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Organization of Insect Societies: From Genome to Sociocomplexity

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Overview

In this landmark volume, an international group of scientists has synthesized their collective expertise and insight into a newly unified vision of insect societies and what they can reveal about how sociality has arisen as an evolutionary strategy.

Jürgen Gadau and Jennifer Fewell have assembled leading researchers from the fields of molecular biology, evolutionary genetics, neurophysiology, behavioral ecology, and evolutionary theory to reexamine the question of sociality in insects. Recent advances in social complexity theory and the sequencing of the honeybee genome ensure that this book will be valued by anyone working on sociality in insects. At the same time, the theoretical ideas presented will be of broad-ranging significance to those interested in social evolution and complex systems.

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Editorial Reviews

Choice

The book's 26 chapters, written by leading scientists in various fields, present the latest conceptual trends in insect sociobiology...They clearly illustrate the advances concerning the nature and evolutionary origin of transitions across levels of organization which are relevant to the discipline, and reexamine the issue of the origin of sociality in various insect groups. The concepts and insights explored make this volume invaluable to anyone working/interested in the study of sociality in insects.
— J. M. Gonzalez

From The Foreword By Edward O. Wilson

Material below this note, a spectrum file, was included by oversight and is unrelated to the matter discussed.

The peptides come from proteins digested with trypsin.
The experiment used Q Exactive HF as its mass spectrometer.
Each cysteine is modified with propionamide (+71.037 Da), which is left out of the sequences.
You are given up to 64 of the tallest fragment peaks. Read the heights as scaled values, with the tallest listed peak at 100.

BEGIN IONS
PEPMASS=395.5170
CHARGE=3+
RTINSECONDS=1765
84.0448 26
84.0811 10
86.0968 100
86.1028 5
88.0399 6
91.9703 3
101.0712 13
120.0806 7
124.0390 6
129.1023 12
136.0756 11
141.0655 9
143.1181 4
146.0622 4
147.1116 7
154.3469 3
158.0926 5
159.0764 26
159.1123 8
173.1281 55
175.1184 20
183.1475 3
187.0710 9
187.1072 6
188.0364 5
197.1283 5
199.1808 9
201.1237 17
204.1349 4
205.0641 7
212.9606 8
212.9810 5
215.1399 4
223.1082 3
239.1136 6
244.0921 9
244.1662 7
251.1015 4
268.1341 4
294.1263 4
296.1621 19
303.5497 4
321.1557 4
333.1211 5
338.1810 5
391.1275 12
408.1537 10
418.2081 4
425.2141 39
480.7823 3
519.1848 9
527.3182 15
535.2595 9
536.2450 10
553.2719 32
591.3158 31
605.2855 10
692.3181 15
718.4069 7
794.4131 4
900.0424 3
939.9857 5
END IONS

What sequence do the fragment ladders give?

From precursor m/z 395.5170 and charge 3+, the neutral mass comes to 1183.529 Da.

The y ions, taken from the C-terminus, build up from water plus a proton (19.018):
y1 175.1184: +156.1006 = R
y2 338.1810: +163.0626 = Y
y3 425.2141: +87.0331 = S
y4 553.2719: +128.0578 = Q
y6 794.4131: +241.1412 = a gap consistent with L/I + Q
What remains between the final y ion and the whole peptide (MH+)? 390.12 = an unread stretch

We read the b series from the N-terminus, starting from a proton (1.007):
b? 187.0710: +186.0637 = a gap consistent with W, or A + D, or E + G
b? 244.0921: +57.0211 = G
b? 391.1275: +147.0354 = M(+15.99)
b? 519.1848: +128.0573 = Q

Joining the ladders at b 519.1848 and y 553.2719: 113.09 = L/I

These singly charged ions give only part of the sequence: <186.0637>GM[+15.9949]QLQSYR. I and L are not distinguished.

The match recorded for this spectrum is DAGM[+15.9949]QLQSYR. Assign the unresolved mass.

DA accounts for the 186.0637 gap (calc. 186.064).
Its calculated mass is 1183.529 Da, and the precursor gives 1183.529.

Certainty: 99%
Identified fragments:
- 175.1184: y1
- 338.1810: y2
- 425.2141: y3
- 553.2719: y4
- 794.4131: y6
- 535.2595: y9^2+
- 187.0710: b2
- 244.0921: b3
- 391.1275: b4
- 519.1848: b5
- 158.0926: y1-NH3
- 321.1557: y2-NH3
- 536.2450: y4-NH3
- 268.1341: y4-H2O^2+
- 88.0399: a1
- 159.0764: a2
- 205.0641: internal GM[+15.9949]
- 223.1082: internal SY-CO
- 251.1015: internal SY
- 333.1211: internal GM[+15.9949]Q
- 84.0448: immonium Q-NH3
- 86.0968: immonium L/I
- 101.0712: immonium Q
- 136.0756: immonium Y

A major theme of biology in the present century, perhaps the major theme, is the nature and evolutionary origin of the transitions across levels of organization. The most transparent of the transitions, greater than that for example from molecule to cell or species to ecosystem, is organism to superorganism, the level reached when societies are tightly bound by altruism and division of labor. One of the major advances of the half century has been the demonstration, well illustrated in the present volume, of how the transition is made through the emergence of colony-level traits…The authors of each chapter of Organization of Insect Societies: From Genome to Sociocomplexity are among the most productive researchers on the subjects they address. The overall picture they assemble is of a discipline that has grown exponentially during the past half century, and at publication time shows no sign of slacking off. The book is thus at once a history, a dispatch from the research front, and a vision as accurate as can be made of future advances in the study of social insects."
from the Foreword by E. O. Wilson
Choice - J. M. Gonzalez
The book's 26 chapters, written by leading scientists in various fields, present the latest conceptual trends in insect sociobiology...They clearly illustrate the advances concerning the nature and evolutionary origin of transitions across levels of organization which are relevant to the discipline, and reexamine the issue of the origin of sociality in various insect groups. The concepts and insights explored make this volume invaluable to anyone working/interested in the study of sociality in insects.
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Product Details

  • ISBN-13: 9780674031258
  • Publisher: Harvard University Press
  • Publication date: 2/15/2009
  • Pages: 640
  • Product dimensions: 6.40 (w) x 9.30 (h) x 1.60 (d)

Meet the Author

Jürgen Gadau is Assistant Professor of Life Sciences, Arizona State University.

Jennifer Fewell is Associate Professor of Life Sciences, Arizona State University, and Co-Director of the Center for Social Dynamics and Complexity.